A couple of days ago, I got an email from Robert Lloyd Lewis who introduced himself as the producer of Showtime’s Dexter series “in real life” – and here’s the awesome part, decided to dabble in iOS app development and in fact, recently released “VOWEL MOVEMENT” – a word game that’s a mix of Boggle and Scrabble with an interesting twist.
I couldn’t resist such a rare opportunity to interview Mr. Lewis, and here are his thoughts on wearing the newbie iOS developer hat:
Considering your busy schedule as the producer of Dexter, what got you interested in developing iOS apps?
I just can’t turn off my brain, and love to follow through when opportunities present themselves. When I come across a problem, I’m compelled to solve it. I have some other ventures in that vein. One is the very successful OpenX package opener, designed to open those impossible plastic packages. (http://www.myopenx.com) I couldn’t stand struggling to open those plastic clamshells, so I did something about it. We’ve sold millions of them.
Another example: I didn’t like having to use the dreaded, phony 555 phone number in TV shows I produced. So, I started a service called We’ve Got Your Number (www.wevegotyournumber.tv) to acquire actual legally cleared phone numbers for use in entertainment. In Dexter, you will never see a 555 phone number.
My friend Norm Epstein and I love word games. One day at lunch we kicked around an idea for a game, and when Norm proposed calling it Vowel Movement, I knew we had something. We mocked up the game using flash cards and a homemade board and refined the rules. We decided to take a shot at iOS development.
Do you have any prior programming background (not necessarily c++) or did you start from scratch?
I’m not a coder, and, as you implied above, don’t have the time to learn it. I know that a lot of people have had difficulties with coders delivering. Believe it or not, I found a great company to program Vowel Movement…a referral from my hair stylist. Very Hollywood, huh? She lead me to Chel Ramsey Productions in Brentwood Tennessee. Chel is an app producer who works with a programmer and an artist. Norm and I designed the game with crude drawings. We spent a lot of time thinking through and testing the rules. Then Chel (at a very reasonable cost) worked with us to turn it into the app you see now.
Why “Vowel Movement”? Is there a particular reason you chose to develop a word game?
I thought the name would set us apart from the myriad iOS games out there. I hope it’s intriguing enough to spark some attention. The day Vowel Movement was released, I was stunned to see there must have been a hundred other apps released that day. So, you need something to stand apart.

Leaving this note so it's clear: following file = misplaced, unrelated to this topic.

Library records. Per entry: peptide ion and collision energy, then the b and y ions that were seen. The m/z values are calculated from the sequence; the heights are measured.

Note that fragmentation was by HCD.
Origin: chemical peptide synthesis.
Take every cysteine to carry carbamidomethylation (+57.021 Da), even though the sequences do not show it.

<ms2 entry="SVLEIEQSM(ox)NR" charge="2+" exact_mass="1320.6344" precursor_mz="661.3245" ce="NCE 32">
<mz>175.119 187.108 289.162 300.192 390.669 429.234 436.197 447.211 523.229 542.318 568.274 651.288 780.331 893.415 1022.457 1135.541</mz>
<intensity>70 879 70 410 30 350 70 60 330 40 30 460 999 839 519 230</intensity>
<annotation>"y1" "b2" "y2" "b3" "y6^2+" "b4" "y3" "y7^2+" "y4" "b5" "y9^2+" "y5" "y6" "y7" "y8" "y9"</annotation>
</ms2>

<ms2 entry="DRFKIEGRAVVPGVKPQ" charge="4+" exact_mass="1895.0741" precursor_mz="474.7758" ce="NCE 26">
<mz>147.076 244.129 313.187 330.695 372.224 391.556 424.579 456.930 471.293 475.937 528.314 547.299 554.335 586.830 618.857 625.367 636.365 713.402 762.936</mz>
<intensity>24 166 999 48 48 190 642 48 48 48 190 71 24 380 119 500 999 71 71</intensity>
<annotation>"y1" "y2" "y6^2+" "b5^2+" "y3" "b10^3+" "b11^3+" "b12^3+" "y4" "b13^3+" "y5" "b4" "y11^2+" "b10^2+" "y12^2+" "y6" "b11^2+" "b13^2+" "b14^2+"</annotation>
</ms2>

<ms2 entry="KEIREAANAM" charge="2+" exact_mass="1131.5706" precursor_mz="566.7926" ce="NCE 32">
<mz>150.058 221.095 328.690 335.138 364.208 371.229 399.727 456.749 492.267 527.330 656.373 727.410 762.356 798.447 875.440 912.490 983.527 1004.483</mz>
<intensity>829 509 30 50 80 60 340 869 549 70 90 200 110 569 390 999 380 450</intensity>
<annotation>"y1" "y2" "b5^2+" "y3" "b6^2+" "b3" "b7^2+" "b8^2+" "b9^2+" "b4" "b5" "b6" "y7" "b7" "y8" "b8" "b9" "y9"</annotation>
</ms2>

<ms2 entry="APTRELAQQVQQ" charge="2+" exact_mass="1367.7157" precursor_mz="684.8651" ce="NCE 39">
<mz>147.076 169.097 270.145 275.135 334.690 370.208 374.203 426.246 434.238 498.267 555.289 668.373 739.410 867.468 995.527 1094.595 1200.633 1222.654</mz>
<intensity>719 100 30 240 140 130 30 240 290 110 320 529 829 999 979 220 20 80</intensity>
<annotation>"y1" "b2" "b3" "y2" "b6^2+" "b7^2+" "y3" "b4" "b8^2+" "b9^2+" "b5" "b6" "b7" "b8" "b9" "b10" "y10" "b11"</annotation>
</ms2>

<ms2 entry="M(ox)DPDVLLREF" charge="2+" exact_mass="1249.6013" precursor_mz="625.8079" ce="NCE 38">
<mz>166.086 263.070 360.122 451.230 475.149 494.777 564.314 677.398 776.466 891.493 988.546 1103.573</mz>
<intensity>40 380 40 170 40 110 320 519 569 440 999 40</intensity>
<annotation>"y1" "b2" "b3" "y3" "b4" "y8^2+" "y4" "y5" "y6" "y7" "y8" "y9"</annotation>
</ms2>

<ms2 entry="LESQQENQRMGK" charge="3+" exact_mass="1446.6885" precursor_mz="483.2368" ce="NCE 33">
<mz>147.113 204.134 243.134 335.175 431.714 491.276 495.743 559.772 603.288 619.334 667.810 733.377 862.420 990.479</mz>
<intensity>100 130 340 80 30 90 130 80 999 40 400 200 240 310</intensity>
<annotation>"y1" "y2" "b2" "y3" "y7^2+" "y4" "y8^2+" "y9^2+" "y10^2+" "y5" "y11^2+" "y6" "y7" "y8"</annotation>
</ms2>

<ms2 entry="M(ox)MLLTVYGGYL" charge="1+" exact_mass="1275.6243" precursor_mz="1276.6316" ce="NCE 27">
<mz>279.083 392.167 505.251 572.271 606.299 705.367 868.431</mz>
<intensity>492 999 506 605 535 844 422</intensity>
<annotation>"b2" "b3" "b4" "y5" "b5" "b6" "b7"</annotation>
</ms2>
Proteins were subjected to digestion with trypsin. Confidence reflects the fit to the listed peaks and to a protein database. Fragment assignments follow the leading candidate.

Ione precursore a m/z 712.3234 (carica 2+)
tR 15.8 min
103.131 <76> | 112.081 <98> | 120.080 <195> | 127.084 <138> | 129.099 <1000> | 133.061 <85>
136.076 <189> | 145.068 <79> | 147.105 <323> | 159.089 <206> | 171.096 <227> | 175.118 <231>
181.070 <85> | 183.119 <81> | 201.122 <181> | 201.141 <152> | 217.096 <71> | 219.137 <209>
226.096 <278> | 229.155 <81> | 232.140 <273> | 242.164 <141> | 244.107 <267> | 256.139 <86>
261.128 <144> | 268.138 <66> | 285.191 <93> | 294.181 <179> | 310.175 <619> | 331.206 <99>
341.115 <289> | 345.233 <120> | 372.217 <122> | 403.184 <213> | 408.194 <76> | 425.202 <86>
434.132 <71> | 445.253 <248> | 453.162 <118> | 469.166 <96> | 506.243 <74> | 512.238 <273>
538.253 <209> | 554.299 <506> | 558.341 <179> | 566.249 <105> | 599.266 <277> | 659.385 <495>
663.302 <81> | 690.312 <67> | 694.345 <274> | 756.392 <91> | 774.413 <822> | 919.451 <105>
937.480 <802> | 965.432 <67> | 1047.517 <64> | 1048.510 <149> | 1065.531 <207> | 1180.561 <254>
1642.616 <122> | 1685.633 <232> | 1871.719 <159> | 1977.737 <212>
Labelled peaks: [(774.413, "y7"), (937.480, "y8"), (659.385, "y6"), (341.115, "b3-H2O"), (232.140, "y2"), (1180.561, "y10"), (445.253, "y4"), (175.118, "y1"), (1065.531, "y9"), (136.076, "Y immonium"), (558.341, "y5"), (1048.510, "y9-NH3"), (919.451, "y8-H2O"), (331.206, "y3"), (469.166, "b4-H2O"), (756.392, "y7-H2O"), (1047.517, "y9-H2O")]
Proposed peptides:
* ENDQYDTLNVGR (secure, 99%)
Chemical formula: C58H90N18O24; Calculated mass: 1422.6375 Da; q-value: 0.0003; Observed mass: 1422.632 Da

As I mentioned, we just love word games. Especially Norm, who is great at it. He regularly scores over 300 in Scrabble. If you look at the leader board in Vowel Movement, you’ll see that he is always at the top (his game name is “The Bomp”).
Any major snags encountered during the development process (e.g. Device compatibility, bugs, etc.)?
The development process was great. We did encounter bugs and compatibility issues, but Chel fixed those as we found them without much fuss.
What are your expectations about Vowel Movement’s performance, sales wise?
Hopefully we dwarf Zynga…or get bought by them. Actually, I have no clue. I don’t know how big the market is for word games that aren’t breakouts. I’m hoping we can make our investment back, and have some fun along the way. As Norm kept saying, if no one buys it, at least we’ll have a great game to play for ourselves.
Any other app development plans in the pipeline (if you’re at liberty to disclose, that is)?
At the moment, we have a lot that we’d like to do to improve Vowel Movement before we move on to others. It needs sound, and I’d like to offer a two player option. Right now, it’s a one person game, although you can challenge your friends to beat your score.
What do you think are the important factors to consider if you want to go into app development?
I know that in TV and film, the rule is always to make a product that you would personally want to see…don’t try to second guess what the audience wants. I apply that to app development. We made Vowel Movement because we found the game challenging, fun and addictive.
Any advice to other developers?
Apple has brought development to ordinary people at a reasonable cost. If you’re willing to put in the time and the energy, go for it.
Mr. Lewis’ experiences and insights should serve as inspiration to anyone who’s interested in app development. Please do check out Vowel Movement when you can and stay tuned for a full review in the coming weeks!